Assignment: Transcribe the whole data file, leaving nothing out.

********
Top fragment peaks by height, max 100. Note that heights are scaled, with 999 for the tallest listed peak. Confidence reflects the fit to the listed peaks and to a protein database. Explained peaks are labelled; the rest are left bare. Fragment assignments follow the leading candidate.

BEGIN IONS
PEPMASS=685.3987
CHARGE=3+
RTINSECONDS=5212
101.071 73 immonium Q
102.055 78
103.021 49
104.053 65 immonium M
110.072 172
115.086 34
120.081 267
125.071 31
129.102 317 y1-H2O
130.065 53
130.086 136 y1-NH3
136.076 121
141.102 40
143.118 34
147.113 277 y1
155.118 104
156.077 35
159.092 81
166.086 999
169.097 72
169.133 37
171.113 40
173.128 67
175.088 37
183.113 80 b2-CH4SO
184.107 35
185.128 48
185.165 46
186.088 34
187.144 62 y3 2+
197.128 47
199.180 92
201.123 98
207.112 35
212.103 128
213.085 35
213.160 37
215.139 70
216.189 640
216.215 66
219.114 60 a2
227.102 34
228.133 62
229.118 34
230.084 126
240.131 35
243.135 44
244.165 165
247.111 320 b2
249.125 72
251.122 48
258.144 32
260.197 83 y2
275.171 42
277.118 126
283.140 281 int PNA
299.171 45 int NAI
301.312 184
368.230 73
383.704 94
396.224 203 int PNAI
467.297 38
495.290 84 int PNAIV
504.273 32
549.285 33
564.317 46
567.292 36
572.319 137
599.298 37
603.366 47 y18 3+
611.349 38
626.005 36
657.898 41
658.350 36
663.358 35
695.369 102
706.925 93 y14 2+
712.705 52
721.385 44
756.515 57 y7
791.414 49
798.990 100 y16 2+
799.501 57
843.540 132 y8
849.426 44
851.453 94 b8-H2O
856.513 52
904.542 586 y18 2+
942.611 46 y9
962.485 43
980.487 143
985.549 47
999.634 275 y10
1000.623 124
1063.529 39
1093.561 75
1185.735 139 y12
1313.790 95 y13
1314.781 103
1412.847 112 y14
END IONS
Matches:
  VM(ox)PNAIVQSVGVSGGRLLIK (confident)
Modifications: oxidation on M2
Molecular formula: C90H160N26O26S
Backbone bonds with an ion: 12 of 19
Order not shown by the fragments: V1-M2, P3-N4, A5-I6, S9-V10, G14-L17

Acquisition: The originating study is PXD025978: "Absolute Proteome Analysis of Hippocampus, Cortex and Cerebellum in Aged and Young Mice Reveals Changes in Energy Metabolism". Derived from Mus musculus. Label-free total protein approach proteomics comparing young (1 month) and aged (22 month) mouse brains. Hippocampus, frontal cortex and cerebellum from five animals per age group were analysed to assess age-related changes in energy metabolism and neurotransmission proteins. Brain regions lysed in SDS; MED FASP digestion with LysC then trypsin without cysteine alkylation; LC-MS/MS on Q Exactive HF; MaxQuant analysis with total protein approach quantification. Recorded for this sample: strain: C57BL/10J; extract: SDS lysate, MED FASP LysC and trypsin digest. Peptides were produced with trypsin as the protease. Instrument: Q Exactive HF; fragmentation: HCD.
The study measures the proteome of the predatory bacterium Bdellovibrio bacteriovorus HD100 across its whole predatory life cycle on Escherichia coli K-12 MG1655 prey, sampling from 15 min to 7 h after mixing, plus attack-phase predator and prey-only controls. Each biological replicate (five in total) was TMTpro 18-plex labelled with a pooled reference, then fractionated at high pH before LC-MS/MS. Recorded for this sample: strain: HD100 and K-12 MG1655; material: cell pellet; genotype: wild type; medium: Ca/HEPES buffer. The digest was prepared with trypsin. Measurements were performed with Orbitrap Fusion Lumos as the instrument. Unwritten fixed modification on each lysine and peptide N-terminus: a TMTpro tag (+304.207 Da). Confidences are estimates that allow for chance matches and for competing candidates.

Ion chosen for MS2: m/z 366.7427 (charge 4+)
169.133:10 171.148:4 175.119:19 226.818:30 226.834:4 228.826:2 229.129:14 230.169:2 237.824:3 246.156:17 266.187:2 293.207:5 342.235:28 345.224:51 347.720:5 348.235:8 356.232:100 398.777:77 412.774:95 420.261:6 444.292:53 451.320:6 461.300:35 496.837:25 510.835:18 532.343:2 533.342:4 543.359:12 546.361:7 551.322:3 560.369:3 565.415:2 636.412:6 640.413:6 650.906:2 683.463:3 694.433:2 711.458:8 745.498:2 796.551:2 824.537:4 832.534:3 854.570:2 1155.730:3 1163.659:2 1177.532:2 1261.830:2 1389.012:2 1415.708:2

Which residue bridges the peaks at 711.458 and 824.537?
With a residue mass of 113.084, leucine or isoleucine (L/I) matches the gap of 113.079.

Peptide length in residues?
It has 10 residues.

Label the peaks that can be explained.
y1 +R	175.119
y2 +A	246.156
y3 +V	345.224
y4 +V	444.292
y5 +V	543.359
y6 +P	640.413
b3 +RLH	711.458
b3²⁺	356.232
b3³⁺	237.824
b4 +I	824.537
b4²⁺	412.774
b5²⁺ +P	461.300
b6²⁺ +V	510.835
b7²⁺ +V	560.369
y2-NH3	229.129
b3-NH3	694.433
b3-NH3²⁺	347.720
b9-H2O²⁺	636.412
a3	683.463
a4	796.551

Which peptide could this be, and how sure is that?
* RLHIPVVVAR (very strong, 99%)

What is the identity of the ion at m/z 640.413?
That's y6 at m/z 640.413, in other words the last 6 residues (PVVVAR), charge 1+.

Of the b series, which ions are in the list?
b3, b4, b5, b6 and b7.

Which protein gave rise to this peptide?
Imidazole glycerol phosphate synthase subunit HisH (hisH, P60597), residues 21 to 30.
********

Top fragment peaks by height, max 100. Note that heights are scaled, with 999 for the tallest listed peak. Confidence reflects the fit to the listed peaks and to a protein database. Explained peaks are labelled; the rest are left bare. Fragment assignments follow the leading candidate.

BEGIN IONS
PEPMASS=685.3987
CHARGE=3+
RTINSECONDS=5212
101.071 73 immonium Q
102.055 78
103.021 49
104.053 65 immonium M
110.072 172
115.086 34
120.081 267
125.071 31
129.102 317 y1-H2O
130.065 53
130.086 136 y1-NH3
136.076 121
141.102 40
143.118 34
147.113 277 y1
155.118 104
156.077 35
159.092 81
166.086 999
169.097 72
169.133 37
171.113 40
173.128 67
175.088 37
183.113 80 b2-CH4SO
184.107 35
185.128 48
185.165 46
186.088 34
187.144 62 y3 2+
197.128 47
199.180 92
201.123 98
207.112 35
212.103 128
213.085 35
213.160 37
215.139 70
216.189 640
216.215 66
219.114 60 a2
227.102 34
228.133 62
229.118 34
230.084 126
240.131 35
243.135 44
244.165 165
247.111 320 b2
249.125 72
251.122 48
258.144 32
260.197 83 y2
275.171 42
277.118 126
283.140 281 int PNA
299.171 45 int NAI
301.312 184
368.230 73
383.704 94
396.224 203 int PNAI
467.297 38
495.290 84 int PNAIV
504.273 32
549.285 33
564.317 46
567.292 36
572.319 137
599.298 37
603.366 47 y18 3+
611.349 38
626.005 36
657.898 41
658.350 36
663.358 35
695.369 102
706.925 93 y14 2+
712.705 52
721.385 44
756.515 57 y7
791.414 49
798.990 100 y16 2+
799.501 57
843.540 132 y8
849.426 44
851.453 94 b8-H2O
856.513 52
904.542 586 y18 2+
942.611 46 y9
962.485 43
980.487 143
985.549 47
999.634 275 y10
1000.623 124
1063.529 39
1093.561 75
1185.735 139 y12
1313.790 95 y13
1314.781 103
1412.847 112 y14
END IONS
Matches:
  VM(ox)PNAIVQSVGVSGGRLLIK (confident)
Modifications: oxidation on M2
Molecular formula: C90H160N26O26S
Backbone bonds with an ion: 12 of 19
Order not shown by the fragments: V1-M2, P3-N4, A5-I6, S9-V10, G14-L17

Acquisition: The originating study is PXD025978: "Absolute Proteome Analysis of Hippocampus, Cortex and Cerebellum in Aged and Young Mice Reveals Changes in Energy Metabolism". Derived from Mus musculus. Label-free total protein approach proteomics comparing young (1 month) and aged (22 month) mouse brains. Hippocampus, frontal cortex and cerebellum from five animals per age group were analysed to assess age-related changes in energy metabolism and neurotransmission proteins. Brain regions lysed in SDS; MED FASP digestion with LysC then trypsin without cysteine alkylation; LC-MS/MS on Q Exactive HF; MaxQuant analysis with total protein approach quantification. Recorded for this sample: strain: C57BL/10J; extract: SDS lysate, MED FASP LysC and trypsin digest. Peptides were produced with trypsin as the protease. Instrument: Q Exactive HF; fragmentation: HCD.
The study measures the proteome of the predatory bacterium Bdellovibrio bacteriovorus HD100 across its whole predatory life cycle on Escherichia coli K-12 MG1655 prey, sampling from 15 min to 7 h after mixing, plus attack-phase predator and prey-only controls. Each biological replicate (five in total) was TMTpro 18-plex labelled with a pooled reference, then fractionated at high pH before LC-MS/MS. Recorded for this sample: strain: HD100 and K-12 MG1655; material: cell pellet; genotype: wild type; medium: Ca/HEPES buffer. The digest was prepared with trypsin. Measurements were performed with Orbitrap Fusion Lumos as the instrument. Unwritten fixed modification on each lysine and peptide N-terminus: a TMTpro tag (+304.207 Da). Confidences are estimates that allow for chance matches and for competing candidates.

Ion chosen for MS2: m/z 366.7427 (charge 4+)
169.133:10 171.148:4 175.119:19 226.818:30 226.834:4 228.826:2 229.129:14 230.169:2 237.824:3 246.156:17 266.187:2 293.207:5 342.235:28 345.224:51 347.720:5 348.235:8 356.232:100 398.777:77 412.774:95 420.261:6 444.292:53 451.320:6 461.300:35 496.837:25 510.835:18 532.343:2 533.342:4 543.359:12 546.361:7 551.322:3 560.369:3 565.415:2 636.412:6 640.413:6 650.906:2 683.463:3 694.433:2 711.458:8 745.498:2 796.551:2 824.537:4 832.534:3 854.570:2 1155.730:3 1163.659:2 1177.532:2 1261.830:2 1389.012:2 1415.708:2

Which residue bridges the peaks at 711.458 and 824.537?
With a residue mass of 113.084, leucine or isoleucine (L/I) matches the gap of 113.079.

Peptide length in residues?
It has 10 residues.

Label the peaks that can be explained.
y1 +R	175.119
y2 +A	246.156
y3 +V	345.224
y4 +V	444.292
y5 +V	543.359
y6 +P	640.413
b3 +RLH	711.458
b3²⁺	356.232
b3³⁺	237.824
b4 +I	824.537
b4²⁺	412.774
b5²⁺ +P	461.300
b6²⁺ +V	510.835
b7²⁺ +V	560.369
y2-NH3	229.129
b3-NH3	694.433
b3-NH3²⁺	347.720
b9-H2O²⁺	636.412
a3	683.463
a4	796.551

Which peptide could this be, and how sure is that?
* RLHIPVVVAR (very strong, 99%)

What is the identity of the ion at m/z 640.413?
That's y6 at m/z 640.413, in other words the last 6 residues (PVVVAR), charge 1+.

Of the b series, which ions are in the list?
b3, b4, b5, b6 and b7.

Which protein gave rise to this peptide?
Imidazole glycerol phosphate synthase subunit HisH (hisH, P60597), residues 21 to 30.